Singapore: Oil prices fell below $106 a barrel on Tuesday in Asia - $10 below its close on Friday before the US Labour Day weekend - as investors shifted their focus to slowing global demand after worries about Hurricane Gustav subsided.
Light, sweet crude for October delivery was trading at $106.03 a barrel in electronic trading on the New York Mercantile Exchange midafternoon in Singapore, and at one point dropped as low as $105.46.
On Monday, when US trading was closed for Labour Day, the contract had plunged $4.34 to $111.12 a barrel in late electronic trading. On Friday, the contract settled at $115.46 a barrel.
Traders were relieved that Gustav weakened as it approached the offshore oil rigs and Louisiana refineries, and appeared to have caused less damage than expected in New Orleans and surrounding areas.
But they quickly turned their attention to slowing global economic growth, speculating that will dampen demand for crude oil, even in developing countries such as China and India.
“The market continues to be weighed down by worries of a global economic downturn and slowing oil demand in developing markets,” said Victor Shum, an energy analyst with consultancy Purvin & Gertz in Singapore. “Action by OPEC and supply side concerns should put a backstop to any sharp price drop.”
The Organization of Petroleum Exporting Countries is scheduled to meet on September 9 and has indicated it may take action to defend the $100 a barrel level.
There was some disruption to oil supplies as oil companies shut down production and evacuated facilities ahead of Gustav.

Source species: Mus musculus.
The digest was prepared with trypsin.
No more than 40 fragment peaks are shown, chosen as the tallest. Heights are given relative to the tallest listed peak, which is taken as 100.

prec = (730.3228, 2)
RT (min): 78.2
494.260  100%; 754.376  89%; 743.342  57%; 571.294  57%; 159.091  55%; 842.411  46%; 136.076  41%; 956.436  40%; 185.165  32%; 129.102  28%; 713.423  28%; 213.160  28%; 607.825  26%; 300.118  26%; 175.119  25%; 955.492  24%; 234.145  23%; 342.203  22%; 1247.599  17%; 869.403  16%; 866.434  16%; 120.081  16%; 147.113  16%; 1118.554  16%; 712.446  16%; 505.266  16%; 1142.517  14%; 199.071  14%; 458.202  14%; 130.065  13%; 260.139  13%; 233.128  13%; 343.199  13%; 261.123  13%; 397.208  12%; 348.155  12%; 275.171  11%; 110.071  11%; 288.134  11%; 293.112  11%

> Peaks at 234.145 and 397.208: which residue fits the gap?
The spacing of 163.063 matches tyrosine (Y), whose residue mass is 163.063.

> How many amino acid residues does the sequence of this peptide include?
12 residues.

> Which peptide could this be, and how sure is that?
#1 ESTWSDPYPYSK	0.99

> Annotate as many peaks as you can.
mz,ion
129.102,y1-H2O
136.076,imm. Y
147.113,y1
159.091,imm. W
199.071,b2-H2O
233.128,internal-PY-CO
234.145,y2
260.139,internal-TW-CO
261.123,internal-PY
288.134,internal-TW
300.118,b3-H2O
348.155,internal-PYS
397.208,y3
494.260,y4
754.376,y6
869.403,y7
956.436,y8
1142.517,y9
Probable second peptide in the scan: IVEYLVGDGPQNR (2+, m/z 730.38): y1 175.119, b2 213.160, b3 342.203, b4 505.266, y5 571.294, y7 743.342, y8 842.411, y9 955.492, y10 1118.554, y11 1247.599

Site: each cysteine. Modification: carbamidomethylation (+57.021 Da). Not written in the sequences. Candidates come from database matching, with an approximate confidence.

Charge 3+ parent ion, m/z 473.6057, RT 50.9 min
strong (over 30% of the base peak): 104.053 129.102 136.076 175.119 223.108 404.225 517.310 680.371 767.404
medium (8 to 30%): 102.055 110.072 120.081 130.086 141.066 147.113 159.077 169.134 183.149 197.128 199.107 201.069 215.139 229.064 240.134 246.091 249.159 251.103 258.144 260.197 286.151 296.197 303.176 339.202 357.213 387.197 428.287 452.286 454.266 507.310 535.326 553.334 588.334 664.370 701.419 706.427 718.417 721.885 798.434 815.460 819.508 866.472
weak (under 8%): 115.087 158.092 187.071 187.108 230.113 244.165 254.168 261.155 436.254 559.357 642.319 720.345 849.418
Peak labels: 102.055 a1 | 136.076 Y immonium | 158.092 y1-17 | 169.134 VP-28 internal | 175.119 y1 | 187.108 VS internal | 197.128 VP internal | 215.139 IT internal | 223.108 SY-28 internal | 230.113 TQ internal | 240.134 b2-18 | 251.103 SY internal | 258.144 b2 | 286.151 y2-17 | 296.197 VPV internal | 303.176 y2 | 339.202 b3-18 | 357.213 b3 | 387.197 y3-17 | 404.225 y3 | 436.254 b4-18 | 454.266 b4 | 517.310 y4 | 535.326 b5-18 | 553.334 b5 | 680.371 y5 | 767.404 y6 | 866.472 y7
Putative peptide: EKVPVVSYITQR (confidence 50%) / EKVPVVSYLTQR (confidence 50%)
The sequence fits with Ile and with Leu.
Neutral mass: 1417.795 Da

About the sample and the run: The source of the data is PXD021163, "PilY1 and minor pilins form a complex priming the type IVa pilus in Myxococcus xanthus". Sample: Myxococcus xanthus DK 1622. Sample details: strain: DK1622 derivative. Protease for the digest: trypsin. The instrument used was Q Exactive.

Altogether, about 2.4 million barrels of refining capacity had been halted, roughly 15 % of the US total, according to figures from Platts, the energy information arm of McGraw-Hill Cos. The Gulf Coast is home to nearly half of the nation’s refining capacity.
It could be a day or more before oil and natural gas companies can assess the damage to their drilling and refining installations.
Louisiana Gov Bobby Jindal said as much as 20% of oil and gas production that was stopped because of Gustav could be restored by this weekend, stressing that it was a rough estimate.
Traders are also keeping an eye on other storms brewing in the region.
Hurricane Hanna was predicted to come ashore in Georgia and South Carolina late in the week, and Tropical Storm Ike formed late on Monday in the Atlantic Ocean and may become a hurricane in the next 36 hours as it approached the Bahamas.
In other Nymex trading, heating oil futures fell 15.44 cents to $3.0375 a gallon, while gasoline prices lost 16.92 cents to $2.685 a gallon. Natural gas for October delivery fell 47.3 cents to $7.472 per 1,000 cubic feet.
In London, October Brent crude was trading at $105.54 a barrel on the ICE Futures exchange.